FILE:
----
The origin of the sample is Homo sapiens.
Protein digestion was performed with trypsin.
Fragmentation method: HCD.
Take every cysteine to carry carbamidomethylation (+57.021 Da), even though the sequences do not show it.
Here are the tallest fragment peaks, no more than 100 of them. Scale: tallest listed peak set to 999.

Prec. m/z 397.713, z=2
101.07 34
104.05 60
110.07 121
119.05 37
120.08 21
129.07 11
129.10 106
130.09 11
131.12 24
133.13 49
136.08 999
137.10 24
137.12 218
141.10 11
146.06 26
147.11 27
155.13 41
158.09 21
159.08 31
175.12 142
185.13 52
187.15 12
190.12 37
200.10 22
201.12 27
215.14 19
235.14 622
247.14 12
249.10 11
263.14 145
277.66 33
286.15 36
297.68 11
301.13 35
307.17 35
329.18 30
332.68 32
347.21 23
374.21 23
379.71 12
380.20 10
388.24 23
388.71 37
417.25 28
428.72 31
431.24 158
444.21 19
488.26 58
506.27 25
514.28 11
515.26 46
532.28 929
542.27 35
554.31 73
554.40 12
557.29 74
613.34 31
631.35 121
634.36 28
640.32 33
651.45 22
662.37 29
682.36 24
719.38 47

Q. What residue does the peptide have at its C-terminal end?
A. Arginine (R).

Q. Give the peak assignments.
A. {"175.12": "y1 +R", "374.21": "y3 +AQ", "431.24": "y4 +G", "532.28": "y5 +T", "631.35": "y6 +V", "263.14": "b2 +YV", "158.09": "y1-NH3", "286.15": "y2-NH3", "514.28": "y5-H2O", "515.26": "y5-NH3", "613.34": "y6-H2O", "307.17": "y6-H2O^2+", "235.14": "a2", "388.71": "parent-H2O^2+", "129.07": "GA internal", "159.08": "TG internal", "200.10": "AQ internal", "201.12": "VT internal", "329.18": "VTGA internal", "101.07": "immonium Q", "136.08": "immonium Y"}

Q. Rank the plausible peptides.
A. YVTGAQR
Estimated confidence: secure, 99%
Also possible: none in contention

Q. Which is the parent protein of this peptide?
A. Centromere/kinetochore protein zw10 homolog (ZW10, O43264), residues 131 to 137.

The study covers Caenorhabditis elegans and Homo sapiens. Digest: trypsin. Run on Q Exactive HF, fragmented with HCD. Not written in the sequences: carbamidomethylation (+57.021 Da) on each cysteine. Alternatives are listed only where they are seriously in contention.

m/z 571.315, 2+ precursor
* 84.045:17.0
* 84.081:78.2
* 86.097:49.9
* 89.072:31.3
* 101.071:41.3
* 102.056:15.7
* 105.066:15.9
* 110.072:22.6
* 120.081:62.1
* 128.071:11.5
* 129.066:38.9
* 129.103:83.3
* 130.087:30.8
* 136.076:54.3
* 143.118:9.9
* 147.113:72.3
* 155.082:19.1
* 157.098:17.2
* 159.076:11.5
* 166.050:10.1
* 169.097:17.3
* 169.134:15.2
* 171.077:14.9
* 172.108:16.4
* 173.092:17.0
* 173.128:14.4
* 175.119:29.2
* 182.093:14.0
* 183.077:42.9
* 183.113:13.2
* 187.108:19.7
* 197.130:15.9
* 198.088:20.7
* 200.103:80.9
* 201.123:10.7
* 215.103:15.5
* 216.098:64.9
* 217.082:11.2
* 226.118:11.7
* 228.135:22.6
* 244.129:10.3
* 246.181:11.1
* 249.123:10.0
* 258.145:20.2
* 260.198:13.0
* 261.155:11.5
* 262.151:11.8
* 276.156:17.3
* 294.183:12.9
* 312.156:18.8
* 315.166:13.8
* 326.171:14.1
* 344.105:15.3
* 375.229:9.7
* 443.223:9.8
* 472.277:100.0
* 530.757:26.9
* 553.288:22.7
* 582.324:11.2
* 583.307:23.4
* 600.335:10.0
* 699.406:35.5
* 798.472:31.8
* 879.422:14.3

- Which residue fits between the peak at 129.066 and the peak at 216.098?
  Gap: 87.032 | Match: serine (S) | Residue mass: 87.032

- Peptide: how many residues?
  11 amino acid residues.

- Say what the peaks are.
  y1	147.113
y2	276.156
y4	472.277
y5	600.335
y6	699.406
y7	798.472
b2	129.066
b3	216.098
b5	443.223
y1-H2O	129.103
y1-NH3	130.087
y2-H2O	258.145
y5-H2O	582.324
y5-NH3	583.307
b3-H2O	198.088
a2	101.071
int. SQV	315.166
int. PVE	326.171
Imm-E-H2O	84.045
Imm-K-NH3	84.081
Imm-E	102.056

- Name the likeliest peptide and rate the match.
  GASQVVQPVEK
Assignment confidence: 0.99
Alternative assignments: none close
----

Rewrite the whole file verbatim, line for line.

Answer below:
The origin of the sample is Homo sapiens.
Protein digestion was performed with trypsin.
Fragmentation method: HCD.
Take every cysteine to carry carbamidomethylation (+57.021 Da), even though the sequences do not show it.
Here are the tallest fragment peaks, no more than 100 of them. Scale: tallest listed peak set to 999.

Prec. m/z 397.713, z=2
101.07 34
104.05 60
110.07 121
119.05 37
120.08 21
129.07 11
129.10 106
130.09 11
131.12 24
133.13 49
136.08 999
137.10 24
137.12 218
141.10 11
146.06 26
147.11 27
155.13 41
158.09 21
159.08 31
175.12 142
185.13 52
187.15 12
190.12 37
200.10 22
201.12 27
215.14 19
235.14 622
247.14 12
249.10 11
263.14 145
277.66 33
286.15 36
297.68 11
301.13 35
307.17 35
329.18 30
332.68 32
347.21 23
374.21 23
379.71 12
380.20 10
388.24 23
388.71 37
417.25 28
428.72 31
431.24 158
444.21 19
488.26 58
506.27 25
514.28 11
515.26 46
532.28 929
542.27 35
554.31 73
554.40 12
557.29 74
613.34 31
631.35 121
634.36 28
640.32 33
651.45 22
662.37 29
682.36 24
719.38 47

Q. What residue does the peptide have at its C-terminal end?
A. Arginine (R).

Q. Give the peak assignments.
A. {"175.12": "y1 +R", "374.21": "y3 +AQ", "431.24": "y4 +G", "532.28": "y5 +T", "631.35": "y6 +V", "263.14": "b2 +YV", "158.09": "y1-NH3", "286.15": "y2-NH3", "514.28": "y5-H2O", "515.26": "y5-NH3", "613.34": "y6-H2O", "307.17": "y6-H2O^2+", "235.14": "a2", "388.71": "parent-H2O^2+", "129.07": "GA internal", "159.08": "TG internal", "200.10": "AQ internal", "201.12": "VT internal", "329.18": "VTGA internal", "101.07": "immonium Q", "136.08": "immonium Y"}

Q. Rank the plausible peptides.
A. YVTGAQR
Estimated confidence: secure, 99%
Also possible: none in contention

Q. Which is the parent protein of this peptide?
A. Centromere/kinetochore protein zw10 homolog (ZW10, O43264), residues 131 to 137.

The study covers Caenorhabditis elegans and Homo sapiens. Digest: trypsin. Run on Q Exactive HF, fragmented with HCD. Not written in the sequences: carbamidomethylation (+57.021 Da) on each cysteine. Alternatives are listed only where they are seriously in contention.

m/z 571.315, 2+ precursor
* 84.045:17.0
* 84.081:78.2
* 86.097:49.9
* 89.072:31.3
* 101.071:41.3
* 102.056:15.7
* 105.066:15.9
* 110.072:22.6
* 120.081:62.1
* 128.071:11.5
* 129.066:38.9
* 129.103:83.3
* 130.087:30.8
* 136.076:54.3
* 143.118:9.9
* 147.113:72.3
* 155.082:19.1
* 157.098:17.2
* 159.076:11.5
* 166.050:10.1
* 169.097:17.3
* 169.134:15.2
* 171.077:14.9
* 172.108:16.4
* 173.092:17.0
* 173.128:14.4
* 175.119:29.2
* 182.093:14.0
* 183.077:42.9
* 183.113:13.2
* 187.108:19.7
* 197.130:15.9
* 198.088:20.7
* 200.103:80.9
* 201.123:10.7
* 215.103:15.5
* 216.098:64.9
* 217.082:11.2
* 226.118:11.7
* 228.135:22.6
* 244.129:10.3
* 246.181:11.1
* 249.123:10.0
* 258.145:20.2
* 260.198:13.0
* 261.155:11.5
* 262.151:11.8
* 276.156:17.3
* 294.183:12.9
* 312.156:18.8
* 315.166:13.8
* 326.171:14.1
* 344.105:15.3
* 375.229:9.7
* 443.223:9.8
* 472.277:100.0
* 530.757:26.9
* 553.288:22.7
* 582.324:11.2
* 583.307:23.4
* 600.335:10.0
* 699.406:35.5
* 798.472:31.8
* 879.422:14.3

- Which residue fits between the peak at 129.066 and the peak at 216.098?
  Gap: 87.032 | Match: serine (S) | Residue mass: 87.032

- Peptide: how many residues?
  11 amino acid residues.

- Say what the peaks are.
  y1	147.113
y2	276.156
y4	472.277
y5	600.335
y6	699.406
y7	798.472
b2	129.066
b3	216.098
b5	443.223
y1-H2O	129.103
y1-NH3	130.087
y2-H2O	258.145
y5-H2O	582.324
y5-NH3	583.307
b3-H2O	198.088
a2	101.071
int. SQV	315.166
int. PVE	326.171
Imm-E-H2O	84.045
Imm-K-NH3	84.081
Imm-E	102.056

- Name the likeliest peptide and rate the match.
  GASQVVQPVEK
Assignment confidence: 0.99
Alternative assignments: none close